Chapter

Civil society

Katherine Fierlbeck

in Globalizing Democracy

Published by Manchester University Press

Published in print August 2008 | ISBN: 9780719049958
Published online July 2012 | e-ISBN: 9781781701416 | DOI: http://dx.doi.org/10.7228/manchester/9780719049958.003.0007
Civil society

Show Summary Details

Preview

This chapter investigates the claim that a robust democracy depends upon the ability to ‘strengthen civil society’. It describes how and why civil society has come to be used so widely and with such enthusiastic hope. A number of conceptual objections to the term are also addressed. The concept of civil society is ‘indispensable’ because it promises ‘a theoretical framework that can anchor what is in the end a common discussion across boundaries’. The idea of civil society is unrepentantly grounded within the history of liberal thought. The proponents of ‘civil society’ must be able to reply to three objections: the definition is too ambiguous; causal relationships are circular or misidentified; and falsifiability is impossible. The concept of ‘civil society’ has been overused and overrated, and remains analytically insubstantial. ‘Civil society’ is a shorthand way of expressing the principle of limited government.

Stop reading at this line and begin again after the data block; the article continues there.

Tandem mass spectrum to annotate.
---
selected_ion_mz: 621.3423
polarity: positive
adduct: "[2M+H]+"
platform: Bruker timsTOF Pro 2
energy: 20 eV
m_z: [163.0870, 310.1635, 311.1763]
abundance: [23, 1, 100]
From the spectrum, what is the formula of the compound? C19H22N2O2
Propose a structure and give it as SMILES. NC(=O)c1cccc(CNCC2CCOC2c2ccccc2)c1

Keywords: civil society; democracy; falsifiability; conceptual objections; limited government; causal relationships; liberal thought

Chapter.  11226 words. 

Subjects: Politics

Full text: subscription required

How to subscribe Recommend to my Librarian

Users without a subscription are not able to see the full content. Please, subscribe or login to access all content.